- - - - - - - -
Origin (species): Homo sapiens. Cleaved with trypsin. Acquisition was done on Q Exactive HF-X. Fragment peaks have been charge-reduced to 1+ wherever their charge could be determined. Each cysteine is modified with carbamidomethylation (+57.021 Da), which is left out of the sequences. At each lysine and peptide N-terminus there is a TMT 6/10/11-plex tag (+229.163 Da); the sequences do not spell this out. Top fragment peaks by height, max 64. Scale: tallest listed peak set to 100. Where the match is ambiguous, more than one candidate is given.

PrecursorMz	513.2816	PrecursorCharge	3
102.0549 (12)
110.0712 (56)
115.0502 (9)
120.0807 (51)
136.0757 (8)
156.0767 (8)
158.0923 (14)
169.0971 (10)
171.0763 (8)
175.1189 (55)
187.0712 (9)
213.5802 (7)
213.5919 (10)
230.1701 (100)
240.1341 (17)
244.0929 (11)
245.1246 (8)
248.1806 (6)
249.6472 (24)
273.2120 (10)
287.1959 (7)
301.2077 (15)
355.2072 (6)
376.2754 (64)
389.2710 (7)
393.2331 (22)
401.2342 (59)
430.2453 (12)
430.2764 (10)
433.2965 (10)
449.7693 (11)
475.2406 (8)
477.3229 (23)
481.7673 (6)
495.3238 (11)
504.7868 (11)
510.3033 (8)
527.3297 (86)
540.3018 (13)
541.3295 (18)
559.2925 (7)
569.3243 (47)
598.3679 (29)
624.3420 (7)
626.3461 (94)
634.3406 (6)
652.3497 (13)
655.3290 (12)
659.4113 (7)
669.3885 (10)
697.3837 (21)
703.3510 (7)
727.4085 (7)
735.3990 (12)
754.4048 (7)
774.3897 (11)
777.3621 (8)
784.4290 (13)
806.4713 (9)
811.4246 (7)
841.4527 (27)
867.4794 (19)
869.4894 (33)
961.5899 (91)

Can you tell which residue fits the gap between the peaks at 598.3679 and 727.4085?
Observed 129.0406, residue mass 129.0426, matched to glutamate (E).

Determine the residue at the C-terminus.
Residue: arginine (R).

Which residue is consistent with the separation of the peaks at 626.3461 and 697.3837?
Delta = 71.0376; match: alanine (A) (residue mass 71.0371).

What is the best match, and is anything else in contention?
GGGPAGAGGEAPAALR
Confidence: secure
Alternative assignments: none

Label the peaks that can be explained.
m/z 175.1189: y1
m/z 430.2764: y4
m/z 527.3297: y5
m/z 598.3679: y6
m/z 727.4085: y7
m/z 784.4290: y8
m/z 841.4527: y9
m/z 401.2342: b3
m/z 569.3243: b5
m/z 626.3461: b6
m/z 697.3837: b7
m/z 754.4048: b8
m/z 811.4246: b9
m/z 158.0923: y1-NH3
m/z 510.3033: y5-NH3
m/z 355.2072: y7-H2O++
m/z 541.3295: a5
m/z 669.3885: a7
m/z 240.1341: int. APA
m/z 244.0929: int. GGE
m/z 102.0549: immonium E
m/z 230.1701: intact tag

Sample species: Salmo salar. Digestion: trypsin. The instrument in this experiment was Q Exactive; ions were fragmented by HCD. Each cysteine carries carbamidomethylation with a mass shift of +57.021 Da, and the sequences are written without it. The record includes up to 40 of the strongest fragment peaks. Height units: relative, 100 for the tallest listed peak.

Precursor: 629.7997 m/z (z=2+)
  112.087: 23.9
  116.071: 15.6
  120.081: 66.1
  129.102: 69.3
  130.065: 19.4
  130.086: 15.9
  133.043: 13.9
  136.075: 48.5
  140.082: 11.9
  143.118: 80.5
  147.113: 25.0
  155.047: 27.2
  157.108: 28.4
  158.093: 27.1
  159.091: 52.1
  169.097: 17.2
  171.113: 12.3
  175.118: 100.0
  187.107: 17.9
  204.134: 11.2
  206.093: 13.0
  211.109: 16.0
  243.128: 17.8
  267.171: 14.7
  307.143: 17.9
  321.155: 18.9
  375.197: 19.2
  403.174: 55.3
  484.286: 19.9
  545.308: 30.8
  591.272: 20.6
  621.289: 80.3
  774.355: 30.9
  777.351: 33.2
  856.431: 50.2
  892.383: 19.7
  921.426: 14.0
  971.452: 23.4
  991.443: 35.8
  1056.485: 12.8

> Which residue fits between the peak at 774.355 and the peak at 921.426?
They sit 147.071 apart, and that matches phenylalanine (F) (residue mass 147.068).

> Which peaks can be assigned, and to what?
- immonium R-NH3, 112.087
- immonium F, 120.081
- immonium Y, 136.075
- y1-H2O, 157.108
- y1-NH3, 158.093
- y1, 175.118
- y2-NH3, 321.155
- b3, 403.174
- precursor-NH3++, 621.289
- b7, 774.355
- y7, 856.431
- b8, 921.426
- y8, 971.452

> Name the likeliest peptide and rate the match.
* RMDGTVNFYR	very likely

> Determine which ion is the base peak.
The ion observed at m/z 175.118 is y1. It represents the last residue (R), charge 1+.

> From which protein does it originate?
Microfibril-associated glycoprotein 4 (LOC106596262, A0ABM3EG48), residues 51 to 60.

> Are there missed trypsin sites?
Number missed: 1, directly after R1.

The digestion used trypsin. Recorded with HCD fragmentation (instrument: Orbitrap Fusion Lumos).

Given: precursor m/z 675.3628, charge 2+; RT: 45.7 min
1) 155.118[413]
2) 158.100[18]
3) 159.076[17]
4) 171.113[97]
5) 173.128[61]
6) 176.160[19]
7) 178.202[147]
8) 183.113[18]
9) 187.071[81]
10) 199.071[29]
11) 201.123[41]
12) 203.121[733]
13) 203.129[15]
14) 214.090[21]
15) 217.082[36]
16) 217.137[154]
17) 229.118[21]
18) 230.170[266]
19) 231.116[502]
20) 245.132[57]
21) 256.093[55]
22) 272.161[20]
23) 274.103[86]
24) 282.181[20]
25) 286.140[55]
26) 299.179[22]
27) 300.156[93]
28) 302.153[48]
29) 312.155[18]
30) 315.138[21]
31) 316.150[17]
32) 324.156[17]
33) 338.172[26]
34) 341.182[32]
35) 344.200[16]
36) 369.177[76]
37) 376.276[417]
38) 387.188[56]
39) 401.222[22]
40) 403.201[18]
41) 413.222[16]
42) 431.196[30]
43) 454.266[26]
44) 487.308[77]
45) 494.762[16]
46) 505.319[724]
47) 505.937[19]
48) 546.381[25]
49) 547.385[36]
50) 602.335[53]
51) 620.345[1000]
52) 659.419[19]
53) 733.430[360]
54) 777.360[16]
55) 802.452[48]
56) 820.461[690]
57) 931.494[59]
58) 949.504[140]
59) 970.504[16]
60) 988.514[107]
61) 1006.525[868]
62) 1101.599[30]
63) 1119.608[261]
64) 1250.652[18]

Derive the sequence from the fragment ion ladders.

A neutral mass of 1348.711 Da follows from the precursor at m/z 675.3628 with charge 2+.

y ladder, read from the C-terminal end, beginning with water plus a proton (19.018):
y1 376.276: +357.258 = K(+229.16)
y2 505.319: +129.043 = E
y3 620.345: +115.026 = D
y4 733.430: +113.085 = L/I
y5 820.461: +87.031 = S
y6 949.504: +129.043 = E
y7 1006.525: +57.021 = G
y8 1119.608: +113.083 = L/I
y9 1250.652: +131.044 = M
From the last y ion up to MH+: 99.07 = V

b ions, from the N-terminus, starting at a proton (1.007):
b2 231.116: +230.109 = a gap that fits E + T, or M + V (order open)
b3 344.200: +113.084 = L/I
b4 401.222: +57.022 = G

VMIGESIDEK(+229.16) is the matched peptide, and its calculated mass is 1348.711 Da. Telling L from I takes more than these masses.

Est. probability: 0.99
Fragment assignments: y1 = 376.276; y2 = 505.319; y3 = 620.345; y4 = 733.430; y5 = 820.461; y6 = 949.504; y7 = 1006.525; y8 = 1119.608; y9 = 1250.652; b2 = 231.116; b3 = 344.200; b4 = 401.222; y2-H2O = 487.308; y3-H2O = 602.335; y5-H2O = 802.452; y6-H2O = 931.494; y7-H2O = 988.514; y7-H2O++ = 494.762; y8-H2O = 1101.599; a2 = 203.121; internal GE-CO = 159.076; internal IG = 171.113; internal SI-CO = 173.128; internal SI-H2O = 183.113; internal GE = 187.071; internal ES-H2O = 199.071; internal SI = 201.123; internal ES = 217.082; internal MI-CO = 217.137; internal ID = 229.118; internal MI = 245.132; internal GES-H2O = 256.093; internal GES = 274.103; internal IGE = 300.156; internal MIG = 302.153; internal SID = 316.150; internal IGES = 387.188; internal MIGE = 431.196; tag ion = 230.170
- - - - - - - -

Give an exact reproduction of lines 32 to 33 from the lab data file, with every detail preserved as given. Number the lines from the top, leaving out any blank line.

433.2965 (10)
449.7693 (11)